POST release report on mining and the sustainability of metals
The Parliamentary Office of Science & Technology (POST) has published a briefing that examines the need for more mining and processing of non-renewable mineral resources and the positive and negative impacts of this on the environment and society.
It highlights the need for ‘better stewardship of metal resources, and more responsible mining operations to minimise the negative impacts on the environment, communities and overall sustainability of metal use.’
IOM3 CEO Colin Church CEnv FIMMM, said ‘It is good to see mining taken more seriously. It is a huge and complex issue for humanity to solve and mining will have a crucial role in the transition to a more sustainable low carbon future. IOM3 members will play a vital role in this transition.’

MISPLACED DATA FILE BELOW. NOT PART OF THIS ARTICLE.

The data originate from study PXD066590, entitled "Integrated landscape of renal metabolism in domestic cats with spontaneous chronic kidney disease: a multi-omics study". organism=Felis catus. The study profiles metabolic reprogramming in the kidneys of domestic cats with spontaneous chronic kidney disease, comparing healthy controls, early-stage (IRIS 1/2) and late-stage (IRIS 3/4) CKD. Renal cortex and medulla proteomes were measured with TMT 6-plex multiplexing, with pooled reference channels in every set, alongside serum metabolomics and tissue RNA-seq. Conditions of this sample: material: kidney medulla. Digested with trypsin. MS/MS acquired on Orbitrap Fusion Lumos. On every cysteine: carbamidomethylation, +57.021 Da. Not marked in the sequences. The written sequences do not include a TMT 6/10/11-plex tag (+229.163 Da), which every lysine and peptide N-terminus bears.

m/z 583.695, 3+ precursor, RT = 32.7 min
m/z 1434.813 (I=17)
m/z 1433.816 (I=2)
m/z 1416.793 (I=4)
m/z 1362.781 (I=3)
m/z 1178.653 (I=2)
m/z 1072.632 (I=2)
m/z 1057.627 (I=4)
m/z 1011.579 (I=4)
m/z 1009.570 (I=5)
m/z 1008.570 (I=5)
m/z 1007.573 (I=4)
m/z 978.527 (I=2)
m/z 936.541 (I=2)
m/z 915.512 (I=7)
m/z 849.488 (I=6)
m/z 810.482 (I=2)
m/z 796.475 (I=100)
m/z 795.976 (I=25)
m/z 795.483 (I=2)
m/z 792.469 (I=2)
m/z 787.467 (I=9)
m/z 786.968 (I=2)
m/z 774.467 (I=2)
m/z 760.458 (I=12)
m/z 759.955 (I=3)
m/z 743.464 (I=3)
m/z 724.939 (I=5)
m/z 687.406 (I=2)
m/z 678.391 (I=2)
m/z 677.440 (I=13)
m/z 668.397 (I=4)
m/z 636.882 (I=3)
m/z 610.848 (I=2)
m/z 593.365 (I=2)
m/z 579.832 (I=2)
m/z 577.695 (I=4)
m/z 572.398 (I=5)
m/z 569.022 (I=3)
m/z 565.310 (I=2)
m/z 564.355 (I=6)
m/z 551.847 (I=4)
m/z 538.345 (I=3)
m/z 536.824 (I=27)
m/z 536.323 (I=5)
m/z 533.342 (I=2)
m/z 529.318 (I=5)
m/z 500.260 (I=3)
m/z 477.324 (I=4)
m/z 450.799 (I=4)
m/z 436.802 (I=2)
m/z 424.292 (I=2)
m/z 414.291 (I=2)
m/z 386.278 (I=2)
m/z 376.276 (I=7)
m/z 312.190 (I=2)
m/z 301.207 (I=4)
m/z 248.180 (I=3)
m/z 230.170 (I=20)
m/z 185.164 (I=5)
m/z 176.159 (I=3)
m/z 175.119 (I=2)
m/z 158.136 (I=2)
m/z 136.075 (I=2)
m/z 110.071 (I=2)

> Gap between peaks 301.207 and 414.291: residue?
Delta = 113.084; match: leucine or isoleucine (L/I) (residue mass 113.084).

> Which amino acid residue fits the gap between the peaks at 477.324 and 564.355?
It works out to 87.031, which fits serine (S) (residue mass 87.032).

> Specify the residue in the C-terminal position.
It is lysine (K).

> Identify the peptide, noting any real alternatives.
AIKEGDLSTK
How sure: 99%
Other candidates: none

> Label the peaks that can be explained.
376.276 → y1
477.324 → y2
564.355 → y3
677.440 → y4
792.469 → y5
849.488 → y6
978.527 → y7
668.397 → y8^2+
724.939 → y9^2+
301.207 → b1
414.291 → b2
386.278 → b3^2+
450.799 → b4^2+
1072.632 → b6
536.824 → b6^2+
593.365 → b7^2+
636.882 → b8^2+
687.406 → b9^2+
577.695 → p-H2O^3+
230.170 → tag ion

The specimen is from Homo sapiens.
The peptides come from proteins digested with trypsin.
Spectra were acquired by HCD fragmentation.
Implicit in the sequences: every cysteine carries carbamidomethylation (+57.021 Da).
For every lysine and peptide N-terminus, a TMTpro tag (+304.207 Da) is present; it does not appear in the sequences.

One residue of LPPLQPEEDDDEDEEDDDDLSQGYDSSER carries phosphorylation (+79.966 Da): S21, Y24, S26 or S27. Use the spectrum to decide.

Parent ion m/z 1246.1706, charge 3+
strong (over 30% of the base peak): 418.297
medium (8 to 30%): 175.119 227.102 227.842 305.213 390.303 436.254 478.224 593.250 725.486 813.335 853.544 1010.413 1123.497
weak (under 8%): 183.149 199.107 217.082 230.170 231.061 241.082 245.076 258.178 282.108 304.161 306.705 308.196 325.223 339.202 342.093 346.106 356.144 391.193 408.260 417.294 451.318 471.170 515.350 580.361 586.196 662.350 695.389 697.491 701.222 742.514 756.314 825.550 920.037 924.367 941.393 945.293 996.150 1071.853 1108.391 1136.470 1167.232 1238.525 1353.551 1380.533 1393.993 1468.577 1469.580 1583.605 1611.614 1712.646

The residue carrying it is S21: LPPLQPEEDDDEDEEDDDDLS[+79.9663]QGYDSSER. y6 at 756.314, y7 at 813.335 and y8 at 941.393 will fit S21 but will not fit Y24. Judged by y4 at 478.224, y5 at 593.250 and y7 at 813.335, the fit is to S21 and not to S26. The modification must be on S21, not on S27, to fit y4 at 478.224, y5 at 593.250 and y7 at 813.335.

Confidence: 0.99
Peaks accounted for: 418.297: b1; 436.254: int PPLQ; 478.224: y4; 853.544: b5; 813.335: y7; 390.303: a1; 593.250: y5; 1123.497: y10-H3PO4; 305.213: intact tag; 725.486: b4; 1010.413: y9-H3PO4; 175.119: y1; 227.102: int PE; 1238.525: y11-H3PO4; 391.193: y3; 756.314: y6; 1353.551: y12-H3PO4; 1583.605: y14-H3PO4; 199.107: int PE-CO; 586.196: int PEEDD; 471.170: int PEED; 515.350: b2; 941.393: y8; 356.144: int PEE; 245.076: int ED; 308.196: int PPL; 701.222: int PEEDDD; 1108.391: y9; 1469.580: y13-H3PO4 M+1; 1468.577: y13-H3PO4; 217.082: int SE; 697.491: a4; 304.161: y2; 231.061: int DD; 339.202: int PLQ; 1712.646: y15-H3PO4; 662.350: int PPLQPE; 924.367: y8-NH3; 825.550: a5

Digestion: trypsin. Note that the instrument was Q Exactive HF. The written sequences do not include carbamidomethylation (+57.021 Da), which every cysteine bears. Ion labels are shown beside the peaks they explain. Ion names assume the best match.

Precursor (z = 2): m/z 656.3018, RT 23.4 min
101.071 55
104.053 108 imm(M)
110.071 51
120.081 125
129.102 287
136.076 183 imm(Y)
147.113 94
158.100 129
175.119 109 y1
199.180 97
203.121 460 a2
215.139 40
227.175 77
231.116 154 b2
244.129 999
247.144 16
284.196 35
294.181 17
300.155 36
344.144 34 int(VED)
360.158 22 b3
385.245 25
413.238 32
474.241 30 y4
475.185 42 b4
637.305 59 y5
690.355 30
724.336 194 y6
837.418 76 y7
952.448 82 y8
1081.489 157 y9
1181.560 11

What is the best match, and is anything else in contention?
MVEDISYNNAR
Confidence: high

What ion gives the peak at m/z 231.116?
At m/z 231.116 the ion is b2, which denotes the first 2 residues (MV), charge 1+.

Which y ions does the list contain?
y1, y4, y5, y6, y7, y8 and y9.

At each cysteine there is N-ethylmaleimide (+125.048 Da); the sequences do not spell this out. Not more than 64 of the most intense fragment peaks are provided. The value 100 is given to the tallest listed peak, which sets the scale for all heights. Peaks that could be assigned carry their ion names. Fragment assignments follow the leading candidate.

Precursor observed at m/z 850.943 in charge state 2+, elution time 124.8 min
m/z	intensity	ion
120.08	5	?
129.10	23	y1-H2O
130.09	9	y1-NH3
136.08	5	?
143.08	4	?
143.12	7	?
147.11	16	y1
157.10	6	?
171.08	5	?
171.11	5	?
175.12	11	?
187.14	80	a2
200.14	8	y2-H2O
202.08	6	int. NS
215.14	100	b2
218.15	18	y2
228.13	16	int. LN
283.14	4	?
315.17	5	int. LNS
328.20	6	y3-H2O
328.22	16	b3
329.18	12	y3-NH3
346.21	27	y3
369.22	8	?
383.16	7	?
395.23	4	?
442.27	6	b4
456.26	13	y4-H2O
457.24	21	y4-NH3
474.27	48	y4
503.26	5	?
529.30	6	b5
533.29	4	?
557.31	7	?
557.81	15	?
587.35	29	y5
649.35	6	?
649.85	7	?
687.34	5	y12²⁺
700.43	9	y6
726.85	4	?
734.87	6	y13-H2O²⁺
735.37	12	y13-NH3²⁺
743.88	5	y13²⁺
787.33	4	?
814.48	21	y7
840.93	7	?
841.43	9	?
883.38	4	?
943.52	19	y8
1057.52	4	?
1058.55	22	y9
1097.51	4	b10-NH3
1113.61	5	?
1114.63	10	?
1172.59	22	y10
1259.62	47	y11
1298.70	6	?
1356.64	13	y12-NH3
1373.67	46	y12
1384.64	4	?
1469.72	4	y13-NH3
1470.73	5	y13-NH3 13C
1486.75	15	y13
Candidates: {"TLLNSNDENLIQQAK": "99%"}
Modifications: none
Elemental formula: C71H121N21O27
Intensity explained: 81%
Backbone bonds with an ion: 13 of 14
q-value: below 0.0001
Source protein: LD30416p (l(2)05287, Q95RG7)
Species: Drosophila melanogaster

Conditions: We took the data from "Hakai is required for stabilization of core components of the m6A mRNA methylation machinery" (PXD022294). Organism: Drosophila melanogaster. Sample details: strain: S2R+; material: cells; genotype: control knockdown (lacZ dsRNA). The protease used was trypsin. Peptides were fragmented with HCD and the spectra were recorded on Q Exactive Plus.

The brief is sectioned in four parts giving an overview of modern mining and metal supply, the major social and environmental impacts including land use and biodiversity, waste including tailings and water and how to mitigate them as well as governance structure in industry. The brief concludes looking at the industry’s path towards sustainable production and predicated rates of consumption.
It notes that though the Earth is likely to have sufficient metal ore deposits to reach demand over the next decade, there is concern about reliability of metal supplies and a general decline in the quality of ore deposits in terms of the concentration of metals they contain.
The following IOM3 members were involved in the brief including Hylke Glass FIMMM and Professor Karen Hudson-Edwards MIMMMM from Camborne School of Mines, University of Exeter.
To read the full briefing, visit researchbriefings.files.parliament.uk/documents/POST-PB-0045/POST-PB-0045.pdf
The Critical Minerals Strategy will be published later this year.